Importance of Environment Lights

Full IBL of Damaged Helmet in Nevada Desert


I first heard about Physically Based Materials (PBM) and physically based rendering (PBR) several years ago. I thought it was great to be able to create models that did not not have plastic surfaces. I tried a couple of simple cases and lit them as usual (directional and point lights). It was bad. Most everything was either dark or plastic, or both.

I quickly learned that good PBM models had to be lit with environment maps (also known as image-based lighting (IBL). This allowed the reflective surfaces to actually look reflective with the background or other environment. It is still possible (and sometimes very desirable) to use directional, point, and spot lights to highlight features, replicate interior lighting, or make museum displays.


IBLs are essentially a sphere of all lights that surround an object. This can be expressed as 6 flat and separate images;

"Dice format" of full environment map

one image containing the 6 cube faces (above);

Equirectangle format of full environment map

or an equirectangular image (above). All of these forms cover the entire 4π steradians of a sphere. For a single model, the environment map is usually the same as the background image (aka sky cube or photosphere).

Interactive Tool

I built an online interactive tool to illustrate the result of lighting various PBM models with different kinds of light. The non-camera light sources were constructed from six individual images and assembled into a sky cube and equirectangular image using ImageMagick. The 3D display was created using Google’s <model-viewer> custom tag.

This tag only handles environment map lighting. Directional and point lights were emulated with large uniform panels (first below), small (second below) or dispersed color (above)

Equirectangle format of full color environment map

Equirectangle format of point color environment map

on a black panel. It is very important to note that these are not true lights, but emulations of them. You can switch between the lights and separately change the background. Neutral dark & light lighting and backgrounds are provided for baseline comparison. All lights and backgrounds can be separately displayed.


The appearance of models that are metallic reflective are really improved with environmental lighting. This is especially true of dark objects (Helmet, Boom box). Even the appearance of objects that are not very metallic (e.g., lantern) are improved over limited non-environmental lighting.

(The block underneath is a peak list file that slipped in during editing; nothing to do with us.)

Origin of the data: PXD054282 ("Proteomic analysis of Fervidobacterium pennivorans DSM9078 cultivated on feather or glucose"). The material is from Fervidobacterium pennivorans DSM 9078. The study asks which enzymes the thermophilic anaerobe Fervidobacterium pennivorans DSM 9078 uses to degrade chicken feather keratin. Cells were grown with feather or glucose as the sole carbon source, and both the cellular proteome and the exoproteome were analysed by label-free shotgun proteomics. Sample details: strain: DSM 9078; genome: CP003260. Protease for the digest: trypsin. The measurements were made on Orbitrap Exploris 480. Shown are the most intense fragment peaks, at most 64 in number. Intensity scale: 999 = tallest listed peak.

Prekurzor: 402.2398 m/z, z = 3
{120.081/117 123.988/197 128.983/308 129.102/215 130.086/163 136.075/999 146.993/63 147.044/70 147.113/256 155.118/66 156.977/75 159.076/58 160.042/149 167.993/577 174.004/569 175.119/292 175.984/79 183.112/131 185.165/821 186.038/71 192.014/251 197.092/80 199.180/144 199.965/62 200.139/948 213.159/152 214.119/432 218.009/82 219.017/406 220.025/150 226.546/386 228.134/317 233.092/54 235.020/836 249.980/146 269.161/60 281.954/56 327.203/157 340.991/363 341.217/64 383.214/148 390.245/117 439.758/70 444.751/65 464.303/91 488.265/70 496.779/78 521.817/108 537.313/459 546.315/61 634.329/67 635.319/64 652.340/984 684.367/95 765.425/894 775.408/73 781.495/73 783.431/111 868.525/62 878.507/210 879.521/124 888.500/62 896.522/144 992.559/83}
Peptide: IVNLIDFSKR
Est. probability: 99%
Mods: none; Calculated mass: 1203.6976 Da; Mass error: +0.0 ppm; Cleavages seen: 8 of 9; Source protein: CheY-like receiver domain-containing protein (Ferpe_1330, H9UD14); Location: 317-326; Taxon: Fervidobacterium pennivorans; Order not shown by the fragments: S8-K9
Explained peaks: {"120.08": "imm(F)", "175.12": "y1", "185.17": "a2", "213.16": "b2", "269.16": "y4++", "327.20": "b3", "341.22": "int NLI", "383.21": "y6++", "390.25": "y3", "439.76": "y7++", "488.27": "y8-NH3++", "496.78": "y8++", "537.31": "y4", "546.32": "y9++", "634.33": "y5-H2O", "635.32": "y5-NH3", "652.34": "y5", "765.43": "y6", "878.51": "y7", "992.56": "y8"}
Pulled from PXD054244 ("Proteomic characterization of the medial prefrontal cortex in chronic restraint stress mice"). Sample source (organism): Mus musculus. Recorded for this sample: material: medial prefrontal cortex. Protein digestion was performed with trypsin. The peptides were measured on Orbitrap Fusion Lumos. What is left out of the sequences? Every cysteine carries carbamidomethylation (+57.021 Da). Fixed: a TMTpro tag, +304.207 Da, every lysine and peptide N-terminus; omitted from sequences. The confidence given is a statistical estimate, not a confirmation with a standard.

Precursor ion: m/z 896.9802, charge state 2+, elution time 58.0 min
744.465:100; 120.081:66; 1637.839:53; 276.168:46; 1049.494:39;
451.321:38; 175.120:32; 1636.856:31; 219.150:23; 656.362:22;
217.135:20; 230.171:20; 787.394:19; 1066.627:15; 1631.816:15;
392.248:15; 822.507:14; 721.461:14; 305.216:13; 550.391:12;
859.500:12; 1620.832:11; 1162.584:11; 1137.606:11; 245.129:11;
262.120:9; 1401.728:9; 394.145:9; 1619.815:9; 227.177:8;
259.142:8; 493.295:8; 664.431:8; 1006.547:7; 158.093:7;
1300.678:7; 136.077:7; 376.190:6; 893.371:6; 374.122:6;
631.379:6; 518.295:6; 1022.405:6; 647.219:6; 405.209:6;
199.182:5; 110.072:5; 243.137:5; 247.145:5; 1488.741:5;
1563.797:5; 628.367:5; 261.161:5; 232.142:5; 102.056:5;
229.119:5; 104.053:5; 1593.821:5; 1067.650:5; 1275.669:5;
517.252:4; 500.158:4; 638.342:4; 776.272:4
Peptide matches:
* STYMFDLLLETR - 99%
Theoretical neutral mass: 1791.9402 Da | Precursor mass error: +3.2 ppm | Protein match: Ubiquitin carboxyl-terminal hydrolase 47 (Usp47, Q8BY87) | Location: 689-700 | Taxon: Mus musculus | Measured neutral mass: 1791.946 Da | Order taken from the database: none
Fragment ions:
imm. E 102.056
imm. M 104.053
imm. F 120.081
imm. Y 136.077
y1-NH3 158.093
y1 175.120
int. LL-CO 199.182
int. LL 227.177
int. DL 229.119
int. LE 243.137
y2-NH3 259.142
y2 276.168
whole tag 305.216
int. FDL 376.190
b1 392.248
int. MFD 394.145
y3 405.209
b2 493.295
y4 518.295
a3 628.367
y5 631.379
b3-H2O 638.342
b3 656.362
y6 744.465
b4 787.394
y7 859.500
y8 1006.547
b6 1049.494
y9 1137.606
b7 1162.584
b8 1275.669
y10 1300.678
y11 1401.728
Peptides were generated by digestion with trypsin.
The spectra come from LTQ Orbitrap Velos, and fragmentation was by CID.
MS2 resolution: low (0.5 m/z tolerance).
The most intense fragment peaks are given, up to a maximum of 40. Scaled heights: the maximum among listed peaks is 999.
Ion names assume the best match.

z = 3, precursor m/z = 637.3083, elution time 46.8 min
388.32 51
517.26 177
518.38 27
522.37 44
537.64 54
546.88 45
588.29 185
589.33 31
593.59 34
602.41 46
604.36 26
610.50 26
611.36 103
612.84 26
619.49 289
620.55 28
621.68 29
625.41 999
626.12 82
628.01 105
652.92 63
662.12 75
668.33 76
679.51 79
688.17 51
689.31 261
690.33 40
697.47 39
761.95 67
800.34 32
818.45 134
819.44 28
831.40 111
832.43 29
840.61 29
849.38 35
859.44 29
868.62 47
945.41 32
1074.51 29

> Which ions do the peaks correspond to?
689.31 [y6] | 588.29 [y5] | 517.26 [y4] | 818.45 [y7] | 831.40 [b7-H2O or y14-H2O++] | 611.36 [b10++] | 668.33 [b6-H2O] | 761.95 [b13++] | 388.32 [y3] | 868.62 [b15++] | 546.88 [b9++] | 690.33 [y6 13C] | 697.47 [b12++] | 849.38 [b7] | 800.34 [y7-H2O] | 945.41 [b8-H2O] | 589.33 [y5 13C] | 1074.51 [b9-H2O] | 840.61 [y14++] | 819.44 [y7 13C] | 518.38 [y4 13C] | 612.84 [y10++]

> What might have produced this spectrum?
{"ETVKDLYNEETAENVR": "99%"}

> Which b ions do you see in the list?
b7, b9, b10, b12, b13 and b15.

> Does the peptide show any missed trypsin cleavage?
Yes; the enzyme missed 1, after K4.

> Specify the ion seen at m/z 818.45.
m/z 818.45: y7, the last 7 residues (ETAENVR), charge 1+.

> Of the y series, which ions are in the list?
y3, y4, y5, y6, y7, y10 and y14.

Using the Helmet model, select Left lighting and Uniform Dark background. Details of the right side of the model are clear,

Helmet lit from left

but the other sides (top, bottom, front, back, and left) are dark with the details not available. Switching to Uniform Light lighting shows the details from all over the model.

Helmet with uniform lighting

The lighting is equivalent to placing six directional lights parallel to each of the axis. The result is a bit washed out.

The Colored Directional and Colored Radial lighting are useful to show surface orientation and reflectivity.

Helmet with colored directional light

These light sources help to illustrate the difficulty of successfully lighting a PBM model using strictly directional or near-directional lighting.

Full IBL of Damaged Helmet in Nevada Desert

Selecting the Desert Highway for lighting and background shows the real power of environmental lighting. Since the lighting is aligned with the background, the reflections in the helmet from the background are clearly visible.

Additional work

Ideally environmental lights would be done with High Dynamic Range Images (HDRI). This example just uses PNG as the format. The use of PNG prevents good quality point lights. The demo would be improved if the light sources were converted to HDR. This is especially true for the point sources because of the lack of total light coming from those.

The <model-viewer> only supports IBLs. It would be good to use one of the other tools (e.g., three.js or Babylon.js) to include point and directional lights. That would provide a better comparison.



All models were taken from the glTF 2.0 Sample Models repo ( on GitHub. The Helmet model is CC-BY-NC [Battle Damaged Sci-fi Helmet - PBR by theblueturtle_, published under a Creative Commons Attribution-NonCommercial license --]. The other models are public domain.